Archive for February, 2012

Tuesday’s council meeting

Tuesday’s council meeting

A busy council day includes formal intro for GLBT protections proposal


Many eyes will likely focus on today’s formal introduction of a proposal to grant legal protections to gay and transgender residents.

That item, though, won’t receive any direct attention from council members during today’s 2 p.m. meeting. The Equal Omaha Coalition says it will hold a press conference afterwards.

Other interesting tidbits from today’s agenda:

Council members will be asked to place the item on file instead of voting on it today, as scheduled. Opponents to the ban and the Omaha Police Department have huddled frequently since the proposal’s introduction to hash out a compromise. Stay tuned.

Originally set for a vote today, the proposed changes to city ordinances would explicitly require property owners to remove graffiti from their property unless they give the city written or verbal permission to remove it. Crews would continue to remove graffiti from public property and clean up graffiti on private property when it’s encountered during their normal duties. But some neighborhood and business interests oppose the language as currently written. We’re told the latest delay will last at least two weeks.

  • The council is also starting procedures to examine the revocation of two liquor licenses.

Council members will vote on two resolutions to set license revocation/cancellation hearings for the Barfly bar at 707 N. 114th St. and the Fedora Lounge at 711 N. 114th St.

February 28, 2012 Comments Read More
GLBT ordinance set for consideration

GLBT ordinance set for consideration

Omaha City Councilman Ben Gray’s proposal to change city ordinances to include protections from discrimination for gay and transgender residents will be formally introduced at Tuesday’s council meeting.

A public hearing will be held March 6, and a vote is scheduled for March 13.

Gray’s proposal would apply to employers, employment agencies and labor organizations in Omaha and businesses who sign contracts with the city.

Religious organizations, as well as religious-affiliated colleges or schools, would be exempted from adhering to provisions prohibiting discrimination based on sexual orientation or gender identity.

Read the current city ordinances, with Gray’s proposed changes, here.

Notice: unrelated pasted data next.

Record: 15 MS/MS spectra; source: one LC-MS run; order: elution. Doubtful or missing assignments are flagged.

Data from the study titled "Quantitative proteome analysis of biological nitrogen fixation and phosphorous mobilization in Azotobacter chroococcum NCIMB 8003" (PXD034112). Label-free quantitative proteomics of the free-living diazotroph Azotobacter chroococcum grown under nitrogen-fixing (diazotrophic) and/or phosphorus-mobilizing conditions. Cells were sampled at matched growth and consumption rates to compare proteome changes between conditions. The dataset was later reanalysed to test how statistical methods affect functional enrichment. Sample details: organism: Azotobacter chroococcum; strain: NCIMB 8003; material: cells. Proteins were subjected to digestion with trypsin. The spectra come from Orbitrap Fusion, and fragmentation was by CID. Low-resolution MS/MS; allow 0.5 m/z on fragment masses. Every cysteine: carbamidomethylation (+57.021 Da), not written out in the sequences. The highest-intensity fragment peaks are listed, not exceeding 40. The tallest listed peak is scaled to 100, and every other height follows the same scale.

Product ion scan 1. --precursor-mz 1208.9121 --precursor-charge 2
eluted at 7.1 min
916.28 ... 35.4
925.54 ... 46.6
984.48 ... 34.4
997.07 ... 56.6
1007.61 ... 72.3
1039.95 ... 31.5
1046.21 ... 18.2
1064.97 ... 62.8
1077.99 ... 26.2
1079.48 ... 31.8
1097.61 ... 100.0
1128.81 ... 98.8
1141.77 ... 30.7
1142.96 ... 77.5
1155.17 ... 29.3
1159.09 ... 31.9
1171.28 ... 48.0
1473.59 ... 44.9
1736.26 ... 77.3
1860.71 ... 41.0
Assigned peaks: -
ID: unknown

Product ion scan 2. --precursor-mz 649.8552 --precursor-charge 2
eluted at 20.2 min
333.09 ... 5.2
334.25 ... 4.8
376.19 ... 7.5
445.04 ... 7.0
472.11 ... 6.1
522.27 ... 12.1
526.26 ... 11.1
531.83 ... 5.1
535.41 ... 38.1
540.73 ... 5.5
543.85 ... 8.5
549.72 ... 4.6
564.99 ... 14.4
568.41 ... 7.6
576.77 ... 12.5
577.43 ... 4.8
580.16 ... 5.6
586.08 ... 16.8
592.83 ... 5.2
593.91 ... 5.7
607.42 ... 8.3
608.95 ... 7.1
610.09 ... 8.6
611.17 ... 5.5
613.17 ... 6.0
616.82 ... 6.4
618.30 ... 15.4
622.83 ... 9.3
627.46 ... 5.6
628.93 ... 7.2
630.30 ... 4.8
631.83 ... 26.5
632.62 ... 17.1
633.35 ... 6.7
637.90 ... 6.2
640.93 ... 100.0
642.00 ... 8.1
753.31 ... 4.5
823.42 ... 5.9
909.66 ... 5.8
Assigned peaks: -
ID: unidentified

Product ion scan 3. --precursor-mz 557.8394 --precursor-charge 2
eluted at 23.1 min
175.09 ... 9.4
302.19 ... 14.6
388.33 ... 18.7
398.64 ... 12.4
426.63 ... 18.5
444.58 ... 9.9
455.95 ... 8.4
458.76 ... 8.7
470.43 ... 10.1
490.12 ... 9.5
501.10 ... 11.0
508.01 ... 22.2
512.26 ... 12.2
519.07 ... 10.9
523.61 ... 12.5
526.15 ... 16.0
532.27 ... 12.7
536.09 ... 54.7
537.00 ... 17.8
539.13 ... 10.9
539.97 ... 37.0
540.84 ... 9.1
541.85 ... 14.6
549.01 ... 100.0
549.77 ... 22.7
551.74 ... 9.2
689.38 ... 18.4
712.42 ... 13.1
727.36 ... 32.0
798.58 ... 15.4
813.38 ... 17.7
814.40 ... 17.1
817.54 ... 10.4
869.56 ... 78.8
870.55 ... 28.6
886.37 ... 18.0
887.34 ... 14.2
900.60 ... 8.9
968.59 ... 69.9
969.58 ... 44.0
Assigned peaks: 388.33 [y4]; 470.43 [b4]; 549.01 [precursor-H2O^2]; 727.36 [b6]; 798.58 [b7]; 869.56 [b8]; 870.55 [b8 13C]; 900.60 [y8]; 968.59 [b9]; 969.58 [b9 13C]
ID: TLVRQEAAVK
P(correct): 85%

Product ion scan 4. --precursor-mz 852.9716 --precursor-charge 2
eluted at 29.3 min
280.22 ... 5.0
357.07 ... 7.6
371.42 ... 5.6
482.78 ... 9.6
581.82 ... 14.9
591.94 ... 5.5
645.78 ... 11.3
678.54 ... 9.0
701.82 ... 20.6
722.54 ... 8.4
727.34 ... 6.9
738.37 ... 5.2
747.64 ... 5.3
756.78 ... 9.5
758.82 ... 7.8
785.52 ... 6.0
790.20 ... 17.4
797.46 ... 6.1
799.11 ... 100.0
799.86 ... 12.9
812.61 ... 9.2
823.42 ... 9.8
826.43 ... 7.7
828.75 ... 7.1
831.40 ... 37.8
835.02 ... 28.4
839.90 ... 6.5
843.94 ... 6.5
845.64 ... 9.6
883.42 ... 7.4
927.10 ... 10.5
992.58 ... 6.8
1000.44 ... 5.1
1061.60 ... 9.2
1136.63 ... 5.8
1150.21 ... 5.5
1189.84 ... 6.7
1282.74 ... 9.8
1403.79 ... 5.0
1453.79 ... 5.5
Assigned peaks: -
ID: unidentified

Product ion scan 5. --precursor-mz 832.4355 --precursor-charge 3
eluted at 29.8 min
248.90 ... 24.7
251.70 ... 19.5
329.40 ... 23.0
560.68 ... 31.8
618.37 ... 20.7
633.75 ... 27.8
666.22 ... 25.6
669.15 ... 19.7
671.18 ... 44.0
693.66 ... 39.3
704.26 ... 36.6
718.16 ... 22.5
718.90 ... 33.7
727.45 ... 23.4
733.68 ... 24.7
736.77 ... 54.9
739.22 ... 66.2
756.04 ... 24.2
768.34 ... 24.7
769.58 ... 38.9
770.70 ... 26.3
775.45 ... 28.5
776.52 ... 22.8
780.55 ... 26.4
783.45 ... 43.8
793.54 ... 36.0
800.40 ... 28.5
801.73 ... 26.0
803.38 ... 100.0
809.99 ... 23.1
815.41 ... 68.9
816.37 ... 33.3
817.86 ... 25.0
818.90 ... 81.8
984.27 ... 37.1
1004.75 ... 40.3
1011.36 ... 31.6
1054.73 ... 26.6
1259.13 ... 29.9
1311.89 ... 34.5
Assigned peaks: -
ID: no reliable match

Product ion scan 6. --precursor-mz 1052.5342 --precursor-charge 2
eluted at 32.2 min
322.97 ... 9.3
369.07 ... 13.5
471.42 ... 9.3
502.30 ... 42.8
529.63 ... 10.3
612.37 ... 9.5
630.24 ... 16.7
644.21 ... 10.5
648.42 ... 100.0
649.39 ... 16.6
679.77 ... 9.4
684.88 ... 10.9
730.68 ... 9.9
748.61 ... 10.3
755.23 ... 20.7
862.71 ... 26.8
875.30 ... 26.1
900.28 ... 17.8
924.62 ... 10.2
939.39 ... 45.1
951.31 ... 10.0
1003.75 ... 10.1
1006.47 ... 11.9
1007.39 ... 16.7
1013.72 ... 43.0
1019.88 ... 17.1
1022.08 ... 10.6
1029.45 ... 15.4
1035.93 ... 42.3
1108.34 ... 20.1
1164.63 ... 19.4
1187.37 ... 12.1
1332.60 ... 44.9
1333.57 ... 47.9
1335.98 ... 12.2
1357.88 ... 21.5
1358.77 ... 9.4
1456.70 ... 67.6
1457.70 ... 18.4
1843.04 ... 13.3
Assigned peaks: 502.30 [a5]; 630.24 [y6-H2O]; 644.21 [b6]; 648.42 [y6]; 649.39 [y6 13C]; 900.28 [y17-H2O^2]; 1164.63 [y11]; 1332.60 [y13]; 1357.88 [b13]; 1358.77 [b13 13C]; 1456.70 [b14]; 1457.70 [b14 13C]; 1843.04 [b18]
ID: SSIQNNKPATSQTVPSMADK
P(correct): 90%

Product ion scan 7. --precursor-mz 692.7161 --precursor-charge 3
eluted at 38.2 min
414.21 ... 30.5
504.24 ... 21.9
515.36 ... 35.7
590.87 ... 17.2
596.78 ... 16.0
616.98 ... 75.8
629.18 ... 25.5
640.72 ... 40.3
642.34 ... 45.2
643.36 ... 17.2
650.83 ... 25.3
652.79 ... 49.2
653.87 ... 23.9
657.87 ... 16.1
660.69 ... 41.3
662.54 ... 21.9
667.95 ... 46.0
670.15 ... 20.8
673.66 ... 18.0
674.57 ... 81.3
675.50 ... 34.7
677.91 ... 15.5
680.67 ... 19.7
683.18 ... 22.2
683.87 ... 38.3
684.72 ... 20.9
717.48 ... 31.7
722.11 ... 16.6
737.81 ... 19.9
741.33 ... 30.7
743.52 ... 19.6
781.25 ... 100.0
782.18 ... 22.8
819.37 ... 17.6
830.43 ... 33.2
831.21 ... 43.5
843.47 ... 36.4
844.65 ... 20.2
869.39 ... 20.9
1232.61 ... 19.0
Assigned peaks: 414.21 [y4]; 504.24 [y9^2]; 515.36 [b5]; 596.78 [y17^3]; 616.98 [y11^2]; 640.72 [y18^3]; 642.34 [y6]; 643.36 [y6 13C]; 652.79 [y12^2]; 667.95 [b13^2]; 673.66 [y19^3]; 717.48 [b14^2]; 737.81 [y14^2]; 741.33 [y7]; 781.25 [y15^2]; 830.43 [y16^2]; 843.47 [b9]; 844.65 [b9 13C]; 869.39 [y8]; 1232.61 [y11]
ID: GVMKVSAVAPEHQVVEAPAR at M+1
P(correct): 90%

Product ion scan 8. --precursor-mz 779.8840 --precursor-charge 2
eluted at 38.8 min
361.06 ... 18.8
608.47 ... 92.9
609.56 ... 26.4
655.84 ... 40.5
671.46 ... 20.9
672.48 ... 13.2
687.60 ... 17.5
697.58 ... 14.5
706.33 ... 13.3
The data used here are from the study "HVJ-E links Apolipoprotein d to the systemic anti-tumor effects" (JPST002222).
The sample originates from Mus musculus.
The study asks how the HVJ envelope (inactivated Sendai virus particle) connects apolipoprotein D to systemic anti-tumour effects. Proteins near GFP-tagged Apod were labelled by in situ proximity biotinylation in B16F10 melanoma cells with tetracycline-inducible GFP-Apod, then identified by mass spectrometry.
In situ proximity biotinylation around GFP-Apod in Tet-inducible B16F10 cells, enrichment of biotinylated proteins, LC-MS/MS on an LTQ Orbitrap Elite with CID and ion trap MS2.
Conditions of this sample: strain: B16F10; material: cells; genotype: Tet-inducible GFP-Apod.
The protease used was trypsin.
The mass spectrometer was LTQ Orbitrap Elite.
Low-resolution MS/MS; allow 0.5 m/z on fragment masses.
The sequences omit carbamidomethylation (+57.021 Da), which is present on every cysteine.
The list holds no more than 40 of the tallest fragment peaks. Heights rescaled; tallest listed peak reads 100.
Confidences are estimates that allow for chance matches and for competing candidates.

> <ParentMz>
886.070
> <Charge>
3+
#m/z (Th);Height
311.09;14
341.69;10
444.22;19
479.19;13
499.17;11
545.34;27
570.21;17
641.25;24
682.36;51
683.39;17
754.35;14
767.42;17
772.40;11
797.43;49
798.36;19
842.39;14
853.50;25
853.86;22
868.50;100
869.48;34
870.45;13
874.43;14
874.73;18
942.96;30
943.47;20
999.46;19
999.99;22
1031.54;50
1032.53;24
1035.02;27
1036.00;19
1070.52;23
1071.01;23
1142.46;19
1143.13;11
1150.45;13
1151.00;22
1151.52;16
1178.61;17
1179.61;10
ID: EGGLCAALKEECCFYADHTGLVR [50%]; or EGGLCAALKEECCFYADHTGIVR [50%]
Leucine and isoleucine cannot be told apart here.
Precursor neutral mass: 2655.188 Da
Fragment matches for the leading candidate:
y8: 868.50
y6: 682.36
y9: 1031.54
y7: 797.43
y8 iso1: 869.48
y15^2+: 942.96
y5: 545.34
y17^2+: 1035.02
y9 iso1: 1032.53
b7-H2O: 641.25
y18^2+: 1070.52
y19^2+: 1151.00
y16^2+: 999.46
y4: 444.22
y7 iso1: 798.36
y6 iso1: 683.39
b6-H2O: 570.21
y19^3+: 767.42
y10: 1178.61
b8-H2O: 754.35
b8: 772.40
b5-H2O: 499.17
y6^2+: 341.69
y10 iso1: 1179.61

Also, at 1:30 p.m. today, the Legislature’s Judiciary Committee will hold a hearing on a bill that would bar Nebraska cities and local governments from unilaterally creating new classes of residents protected from discrimination. State Sen. Beau McCoy’s Legislative Bill 912 would grant such authority solely to the state.


February 22, 2012 Comments Read More
Hyatt Place is a go

Hyatt Place is a go

Hotel company has bought land at 12th and Jackson, will start construction this spring


The proposed Hyatt Place hotel we’ve written about in concept is now moving forward.

Check out the rendering of what’s on the way for the Old Market.

What do you think?

Hyatt Hotels Corp. announced this morning that it had bought the northwest corner of 12th and Jackson Streets and would start construction early in the second quarter of this year.

It will be a nine-story, 159-room hotel.

There have been plans for a hotel on that site as far back as 2007. Back then, plans called for a Marriott Residence Inn.

But the project languished through the recession before Hyatt stepped in last July. City Hall reporter Juan Perez Jr. wrote our story last year.

So it’s a good sign economically that the project is proceeding. The hotel will employ about 50 people.

February 21, 2012 Comments Read More
Gray speaks on GLBT protections

Gray speaks on GLBT protections

City Councilmember Ben Gray’s views are featured on a short video produced by supporters of a proposal to prohibit discrimination against gay and transgender residents. Gray reiterates all of his primary talking points on the issue here.

In related news: Researchers with the University of Nebraska Medical Center say they have data proving some members of the metro area’s gay and transgender community have experienced job discrimination.

Based on a 2010 questionnaire, the survey’s conclusions are expected to become new fodder in the debate over Gray’s proposal. Proponents of Gray’s proposal say the results quantify the need to amend the city ordinances.

No City Council meeting today, folks.

Omaha’s Equal Employment Ordinance from Yay, You Did It on Vimeo.

February 21, 2012 Comments Read More
Suttle? Ashford? Stothert? . . . Ricketts?

Suttle? Ashford? Stothert? . . . Ricketts?

“From Pete’s perspective, it’s all a lot of gossip.”

That’s the response from Ricketts family spokesman Dennis Culloton on rumors that Pete Ricketts is considering a run for Omaha mayor.

The speculation comes from the anonymous Republican political blog Leavenworth Street, which posted an unattributed piece today speculating that Ricketts has “very serious interest” in running for mayor in 2013.

“Leavenworth Street is getting word,” blogger Street Sweeper writes before dropping the Ricketts name, with an exclamation point no less.

With that, you can group the former U.S. Senate candidate with Mayor Jim Suttle, Councilwoman Jean Stothert and State Sen. Brad Ashford – among the speculative mayoral candidates for 2013.

Leavenworth Street almost dropped the cliche “game-changer” about Ricketts. “Ricketts has not announced anything, and this could all be just another trial balloon,” the blog post says. “But if he is interested, this changes a great deal.”